This was a really nice highpoint (we had a nice rain while ascending and a pretty good rainbow on the descent). the clay (bentonite, i think) is really slippery. we did this after a visit to the little missouri badlands and they are not to be missed.
I was very young when I did this hike. Maybe 8? I recall their being many cactus in the field leading to the hill. The view from the top wasn't bad though.
Temp was around 10 or so for the hike. Cool area, my first time in ND. Pretty friendly locals, too. HP # 8!
Had a great trip up from CO, stopped at the geographic center of the 50 states and went back through Montana (Albion Ghost Town was cool). Butte was an easy hike and the car got stuck in snow on the way to the trailhead but we got it out and had a great hike.
This was my 1st state highpoint. We couldn’t find the trail, so we found our own way up. No rattlesnakes this time.
I did this spur of the moment on my way back to SD from T.R. National Park. Ran into a highpointer from FL, Tom Gilday, who provided some good assistance and who has done > 1/2 of the U.S. high points. I'll add some details in the comments setion.
couldn't see much but the marker and a memorial for someone. I didn't have a head lamp and it got dark fast
This is my 31st state HP and the last of three during this trip. We climbed Harney Peak and Granite Peak first and White Butte last. We arrived at 8:15pm and summited near dark at 8:45pm. ND also represents the 50th state that I have visited.
Sadly, White Butte is my least favorite highpoint to date for many reasons.
Difficult to find / poor signage. There is a sign on the main road, but nothing on any of the side roads indicating where the trailhead is. We wasted an hour looking for the place.
Poorly maintained trailhead. The road to the old farm house is completely overgrown with grass/weeds and pitted with mud holes. It was not passable with a standard car when I was there.
Poorly maintained trail. Simply put, there are cow pies everywhere. It is difficult not to step on one. There are also numerous places where the trail is steep, slippery mud (when wet). Some trail maintenance is sorely needed.
Lousy summit. The summit marker consists of a pile of rocks and a tiny sign. This could be greatly improved to reflect the significance of being the state highpoint.
I know this is private property but I hope the HPers Club can help to make some improvements to the place so that ND's HP is better represented.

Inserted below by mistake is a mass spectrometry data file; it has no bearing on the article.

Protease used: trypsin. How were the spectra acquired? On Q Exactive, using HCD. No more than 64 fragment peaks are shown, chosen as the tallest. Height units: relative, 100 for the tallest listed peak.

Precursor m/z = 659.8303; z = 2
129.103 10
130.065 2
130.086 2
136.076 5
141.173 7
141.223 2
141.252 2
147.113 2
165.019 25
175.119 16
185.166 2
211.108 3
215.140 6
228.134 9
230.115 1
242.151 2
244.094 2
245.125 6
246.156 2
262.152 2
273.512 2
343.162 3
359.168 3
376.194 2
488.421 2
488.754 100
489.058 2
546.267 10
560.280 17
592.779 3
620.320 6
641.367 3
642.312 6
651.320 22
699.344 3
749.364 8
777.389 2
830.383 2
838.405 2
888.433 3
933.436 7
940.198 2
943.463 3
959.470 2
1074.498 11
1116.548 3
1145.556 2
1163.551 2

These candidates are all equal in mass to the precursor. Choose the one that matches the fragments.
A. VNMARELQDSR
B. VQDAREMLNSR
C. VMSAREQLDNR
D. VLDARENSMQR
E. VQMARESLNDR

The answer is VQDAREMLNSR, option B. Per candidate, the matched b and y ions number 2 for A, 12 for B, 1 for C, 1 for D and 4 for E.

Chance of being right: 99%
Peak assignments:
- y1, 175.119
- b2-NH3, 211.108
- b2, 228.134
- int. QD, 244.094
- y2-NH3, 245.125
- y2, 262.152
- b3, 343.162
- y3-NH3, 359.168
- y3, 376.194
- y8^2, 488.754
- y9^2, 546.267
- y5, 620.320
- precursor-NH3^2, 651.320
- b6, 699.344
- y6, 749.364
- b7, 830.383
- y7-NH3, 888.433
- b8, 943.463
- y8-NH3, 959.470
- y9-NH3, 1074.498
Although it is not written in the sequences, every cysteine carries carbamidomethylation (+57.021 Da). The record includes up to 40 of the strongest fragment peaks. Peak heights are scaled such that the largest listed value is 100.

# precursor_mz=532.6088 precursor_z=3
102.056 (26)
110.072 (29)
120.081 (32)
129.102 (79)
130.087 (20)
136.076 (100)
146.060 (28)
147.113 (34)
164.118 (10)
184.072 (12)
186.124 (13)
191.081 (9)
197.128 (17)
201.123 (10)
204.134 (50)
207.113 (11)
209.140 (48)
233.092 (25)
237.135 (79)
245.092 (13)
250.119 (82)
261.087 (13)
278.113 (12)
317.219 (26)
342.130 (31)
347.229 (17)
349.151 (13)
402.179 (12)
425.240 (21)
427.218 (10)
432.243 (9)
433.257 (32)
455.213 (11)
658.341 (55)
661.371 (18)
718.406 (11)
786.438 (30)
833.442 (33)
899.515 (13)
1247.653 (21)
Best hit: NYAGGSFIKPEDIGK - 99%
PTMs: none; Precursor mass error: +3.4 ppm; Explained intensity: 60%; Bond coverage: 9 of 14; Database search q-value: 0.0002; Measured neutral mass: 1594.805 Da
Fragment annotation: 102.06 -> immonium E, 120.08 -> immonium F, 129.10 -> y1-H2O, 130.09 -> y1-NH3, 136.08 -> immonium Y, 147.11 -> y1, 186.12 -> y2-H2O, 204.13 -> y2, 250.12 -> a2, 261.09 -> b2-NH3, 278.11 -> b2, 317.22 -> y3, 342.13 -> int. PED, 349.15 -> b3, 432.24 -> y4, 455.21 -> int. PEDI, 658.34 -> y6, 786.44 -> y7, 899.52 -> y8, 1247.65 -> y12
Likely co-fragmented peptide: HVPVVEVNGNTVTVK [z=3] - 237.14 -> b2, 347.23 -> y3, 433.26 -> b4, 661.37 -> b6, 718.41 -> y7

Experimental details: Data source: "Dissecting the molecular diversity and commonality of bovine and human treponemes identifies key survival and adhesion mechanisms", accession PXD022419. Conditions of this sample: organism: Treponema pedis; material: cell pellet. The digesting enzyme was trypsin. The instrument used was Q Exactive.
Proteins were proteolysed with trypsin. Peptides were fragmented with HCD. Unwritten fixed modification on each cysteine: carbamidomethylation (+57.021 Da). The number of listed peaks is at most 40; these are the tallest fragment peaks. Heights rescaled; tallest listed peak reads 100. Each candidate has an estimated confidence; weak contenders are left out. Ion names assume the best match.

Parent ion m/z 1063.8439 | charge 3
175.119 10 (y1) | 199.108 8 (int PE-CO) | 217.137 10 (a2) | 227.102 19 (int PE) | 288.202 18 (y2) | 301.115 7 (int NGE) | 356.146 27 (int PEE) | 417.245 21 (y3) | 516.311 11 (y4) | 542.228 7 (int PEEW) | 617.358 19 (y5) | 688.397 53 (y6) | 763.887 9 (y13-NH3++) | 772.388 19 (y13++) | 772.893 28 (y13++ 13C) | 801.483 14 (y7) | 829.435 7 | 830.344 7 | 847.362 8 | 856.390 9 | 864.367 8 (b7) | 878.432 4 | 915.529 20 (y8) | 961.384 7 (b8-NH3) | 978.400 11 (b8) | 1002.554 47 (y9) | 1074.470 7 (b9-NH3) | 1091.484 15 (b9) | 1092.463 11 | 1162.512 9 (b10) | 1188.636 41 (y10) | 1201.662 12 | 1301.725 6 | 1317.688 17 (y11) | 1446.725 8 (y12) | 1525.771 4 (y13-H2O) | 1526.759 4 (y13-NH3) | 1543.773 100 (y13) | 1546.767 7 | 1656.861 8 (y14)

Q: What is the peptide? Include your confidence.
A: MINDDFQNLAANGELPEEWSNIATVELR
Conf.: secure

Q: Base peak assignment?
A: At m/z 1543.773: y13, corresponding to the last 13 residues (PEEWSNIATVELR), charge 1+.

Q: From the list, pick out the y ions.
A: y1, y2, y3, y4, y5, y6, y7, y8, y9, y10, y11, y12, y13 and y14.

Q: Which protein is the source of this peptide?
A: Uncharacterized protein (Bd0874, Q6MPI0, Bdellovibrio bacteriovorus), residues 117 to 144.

Made the summit after being attacked by ticks along the way. very nice view from the top.
In the midst of our two-year blitz of state highpoints, we drove up here and hiked to the marker the day after summiting Harney Peak in SD. It was number 13 of my 49 state high points and Vanessa's 39.
Short and quick summit before the long haul back to Billings MT. No snakes, but the ticks and mosquitos were out in force.
We drove up from our camp near Harney Peak, SD on a day with perfect weather. Two other highpointers were leaving as we arrived and we saw no other people, but lots of wildlife. There were too many pheasant to count, a huge jackrabbit, antelope, and one rattlesnake angered by our close proximity. HP21
Highpoint #5, "summited" around 3pm. Very windy but no snakes. You can see the den maybe 30 ft away from the marker but none came out to play. Maybe it was too windy.
Living half the country away, it's difficult to pinpoint weather conditions in advance; you hope for the best, and work with the conditions as best you can. My wife accompanied me to White Butte a couple hours before sunset, but unfortunately there was a major storm which hit that morning and another major one approaching while we were there (so we had little time to "hang out"). The ground and slopes were slick!!! We were covered in that milky gray-white mud, which is like cement, and we could have glissaded down the slippery slopes if we wanted to. No rattlesnakes, but TONS of pheasants, rabbits, quails, and field mice... and even one badger (which was pretty cool to see).
THOUGHT I MIGHT GET STUCK IN THE RUTS WITH MY STERLING SEDAN. MET THE OWNER AND HIS SON WHO DROVE UP IN A PICKUP AND ASKED ME TO LEAVE A DONATION IN THE MAILBOX. NO SNAKES SEEN. THIS PLACE IS A LONG WAY FROM MOST ANYWHERE, INCLUDING LAS VEGAS
As we drove to the house at the trailhead, a yappy little dog greeted us, followed by an old woman with 2 teeth. The twenty dollar donations she solicited from highpointers obviously did not go towards her dental care fund.
Unfortunately I was forced to move from Utah to Ohio for a year and a half, but at least I was able to climb a few fun mountains on the way east.
Really hot, sunny day...good short hike, though. Lost my footing on the way down and nearly face-planted in the chalky dust. No snakes.
Somewhere I read that you can drive to the old farmhouse. What?? No way you can drive to that. It's like two old dirt tire tracks with grass in the middle that hasn't been cut in ten years. It looks like the owners of the house don't live there. I put a $7 donation in their mailbox. I couldn't open the gate, so I just jumped it. Also nowhere did it say that you cross the fence later on in the hike, though you just step over it. I was all paranoid about the rattlesnakes, especially with that high grass, but didn't come across any. It was windy on the top. Hot as well.
Reached the farm at 9:00 PM. Looks like nobody lives in the house anymore. Dashed to the top right before dark. Hiked with my wife and sons Ryan and Brett. Hike took about 1 hour roundtrip. Forgot my headlamp in the car, but had no trouble finding our way back in the dark. Did not see any rattlesnakes as mentioned in the Highpoint guidebooks. We viewed many pronghorns, rabbits, deer, a skunk, pheasants, and a coyote. Left donation and thank you note in the mailbox. HP #23.